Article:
Marie-Laure is a blind Parisian girl whose father works at the Museum of Natural History. When she goes blind at age 6, her father builds a to-scale model of their neighborhood so she can learn her way around gradually. Then the Nazis occupy Paris. They flee to Saint-Malo, where they find refuge with extended relatives, Madame Manec and shell-shocked Etienne. Oh, and Marie-Laure’s father carries a jewel with him that may or may not be magical but is most certainly valuable, which is sought tirelessly by a German jeweler, von Rumpel. Meanwhile, Werner is a German orphan who is very good at radios. His talent wins him a place in the Hitler Youth, a brutal school where he is faced with moral dilemmas in which he may or may not choose wisely. Eventually, as you suspect, the parallel story lines converge.
So, it’s certainly got pathos–how could it not with a blind pre-teen girl vaguely involved in the French resistance? And it’s creative and has a compelling perspective–Doerr is telling a story that could be trite, but he makes it pretty fresh. And I really enjoyed certain threads that he wove throughout the book: the role of radio, for instance, was very well drawn in both Marie-Laure’s and Werner’s arcs, and I thought very creative and surprisingly subtle. Marie-Laure’s fascination with molluscs and snails; Marie’s father’s ingenious puzzles; Werner’s talent with the radio wires–these were all very poetic, even cinematic. Werner’s friendship with his classmate Frederick and Marie-Laure’s friendship with Etienne were also both very touching; in fact, these were my favorite parts of the book and I often found the secondary characters more intriguing than the protagonists. I especially liked Etienne and the way he showed love for Marie-Laure in his eccentric, shell-shocked way, afraid of the world, but willing to face it for her. I also liked the ending just fine–I gather that others found it unfulfilling, but I thought it was appropriate.
However, despite enjoying individual chapters, I simply couldn’t connect with the book overall. I found myself constantly looking at the page numbers to see how much I had left. (This started at like page 25, at which point I put it down and read a whole other book before picking it up again.)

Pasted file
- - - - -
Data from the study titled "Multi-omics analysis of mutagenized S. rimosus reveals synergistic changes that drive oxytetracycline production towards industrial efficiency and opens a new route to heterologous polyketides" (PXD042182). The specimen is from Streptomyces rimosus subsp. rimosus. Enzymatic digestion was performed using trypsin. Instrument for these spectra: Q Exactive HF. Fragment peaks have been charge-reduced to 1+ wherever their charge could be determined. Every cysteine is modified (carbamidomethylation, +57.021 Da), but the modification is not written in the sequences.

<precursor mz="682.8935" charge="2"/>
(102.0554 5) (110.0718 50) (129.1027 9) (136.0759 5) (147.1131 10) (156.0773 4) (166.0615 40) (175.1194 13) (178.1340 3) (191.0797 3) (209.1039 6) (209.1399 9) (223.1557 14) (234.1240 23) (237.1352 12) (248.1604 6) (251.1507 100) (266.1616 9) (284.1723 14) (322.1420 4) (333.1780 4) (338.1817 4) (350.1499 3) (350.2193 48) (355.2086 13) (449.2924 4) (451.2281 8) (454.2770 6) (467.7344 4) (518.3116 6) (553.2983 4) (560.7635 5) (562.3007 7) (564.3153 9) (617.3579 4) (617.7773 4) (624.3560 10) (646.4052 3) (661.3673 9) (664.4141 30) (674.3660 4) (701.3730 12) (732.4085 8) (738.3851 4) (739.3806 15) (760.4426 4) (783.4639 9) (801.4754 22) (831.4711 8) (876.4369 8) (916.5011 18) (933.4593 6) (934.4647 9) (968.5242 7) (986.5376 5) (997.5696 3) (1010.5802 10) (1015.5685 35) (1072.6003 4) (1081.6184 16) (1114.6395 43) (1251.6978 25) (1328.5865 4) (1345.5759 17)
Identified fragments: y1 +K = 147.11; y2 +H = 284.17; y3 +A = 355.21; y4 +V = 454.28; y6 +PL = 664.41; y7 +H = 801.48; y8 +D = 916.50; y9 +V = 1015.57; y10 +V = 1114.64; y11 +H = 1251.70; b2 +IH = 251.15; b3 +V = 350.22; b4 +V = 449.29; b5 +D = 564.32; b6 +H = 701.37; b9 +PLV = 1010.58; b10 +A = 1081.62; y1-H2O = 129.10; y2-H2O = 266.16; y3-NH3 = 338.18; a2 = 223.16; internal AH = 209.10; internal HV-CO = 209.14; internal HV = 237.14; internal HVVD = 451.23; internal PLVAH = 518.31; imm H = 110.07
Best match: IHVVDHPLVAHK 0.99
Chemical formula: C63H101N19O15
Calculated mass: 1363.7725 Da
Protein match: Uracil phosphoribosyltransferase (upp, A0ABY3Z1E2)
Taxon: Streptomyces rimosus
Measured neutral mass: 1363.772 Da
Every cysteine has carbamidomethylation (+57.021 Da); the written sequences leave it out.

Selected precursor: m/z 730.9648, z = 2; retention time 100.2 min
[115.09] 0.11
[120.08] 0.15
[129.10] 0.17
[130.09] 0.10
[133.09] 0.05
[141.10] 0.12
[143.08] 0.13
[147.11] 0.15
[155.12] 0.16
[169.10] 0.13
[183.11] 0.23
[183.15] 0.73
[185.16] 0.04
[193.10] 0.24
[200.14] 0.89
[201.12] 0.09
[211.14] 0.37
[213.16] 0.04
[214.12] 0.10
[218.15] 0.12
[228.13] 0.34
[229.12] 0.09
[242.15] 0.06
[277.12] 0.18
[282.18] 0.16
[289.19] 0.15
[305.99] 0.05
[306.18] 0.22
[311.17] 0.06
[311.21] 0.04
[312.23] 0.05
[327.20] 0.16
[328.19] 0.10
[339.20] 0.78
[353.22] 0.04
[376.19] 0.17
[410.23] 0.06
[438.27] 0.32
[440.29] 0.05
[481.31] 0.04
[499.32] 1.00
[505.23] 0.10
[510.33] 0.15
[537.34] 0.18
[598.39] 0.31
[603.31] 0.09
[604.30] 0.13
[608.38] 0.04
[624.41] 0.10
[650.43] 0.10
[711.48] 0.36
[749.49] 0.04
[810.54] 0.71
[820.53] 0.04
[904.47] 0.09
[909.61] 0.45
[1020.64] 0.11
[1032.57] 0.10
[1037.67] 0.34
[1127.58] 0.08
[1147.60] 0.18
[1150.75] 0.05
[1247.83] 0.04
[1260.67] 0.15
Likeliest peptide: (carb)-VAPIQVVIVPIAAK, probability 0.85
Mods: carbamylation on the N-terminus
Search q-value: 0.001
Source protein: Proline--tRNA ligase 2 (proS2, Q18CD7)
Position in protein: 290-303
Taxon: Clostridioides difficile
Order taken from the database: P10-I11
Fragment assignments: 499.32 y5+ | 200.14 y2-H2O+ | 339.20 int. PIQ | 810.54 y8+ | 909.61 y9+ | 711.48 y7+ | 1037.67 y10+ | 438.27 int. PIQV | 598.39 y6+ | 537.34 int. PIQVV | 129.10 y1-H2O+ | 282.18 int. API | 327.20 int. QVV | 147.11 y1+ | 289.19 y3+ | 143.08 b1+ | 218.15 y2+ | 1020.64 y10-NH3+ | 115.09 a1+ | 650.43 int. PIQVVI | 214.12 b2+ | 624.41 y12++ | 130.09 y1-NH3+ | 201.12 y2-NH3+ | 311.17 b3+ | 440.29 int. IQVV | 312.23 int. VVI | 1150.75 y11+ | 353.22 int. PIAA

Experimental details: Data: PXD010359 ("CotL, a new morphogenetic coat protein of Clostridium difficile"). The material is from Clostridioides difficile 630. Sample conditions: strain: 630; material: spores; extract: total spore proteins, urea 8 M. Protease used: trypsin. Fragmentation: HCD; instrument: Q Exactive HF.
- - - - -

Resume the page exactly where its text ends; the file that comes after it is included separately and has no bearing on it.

A big part of the reason for this is that the story skips around a lot. Not only are there like 8 sections that take place out of chronological order between 1939 and 1945, but each (short) chapter is written about a different character. You finish 2 pages about Marie-Laure, and then it’s 3 pages about Werner, and then 3 pages maybe about von Rumpel, back to Marie-Laure, etc. For the whole book. I felt like I never got to really spend time with the characters, like they were created for the sole purpose of drawing a pretty picture. Plus, and this is a personal pet peeve, I know, but: it’s all written in present tense. With sentences that are, yes, sometimes very cinematic and beautiful, but frequently followed by short, abrupt, adjective-laden sentences that I found grating.
So basically, I didn’t enjoy the style, and it’s hard to keep that up for 500+ pages…especially because I wasn’t sure where I was going in this plot. Why the maybe-magical diamond? Why the chronological skipping around? It was like poetry that everyone thinks is deep just because it doesn’t rhyme.
That said, I understand why this is a best-seller–it’s very pretty, and the characters are well-imagined, and the plot feels new in a way that I think is hard to do when you’re writing about WWII. Doerr does have a way with imagery, and his individuals sentences can sparkle. But the carefully wrought sentences did not add up to more than the sum of their parts for me–in fact, combined, they often felt burdensome rather than illuminating.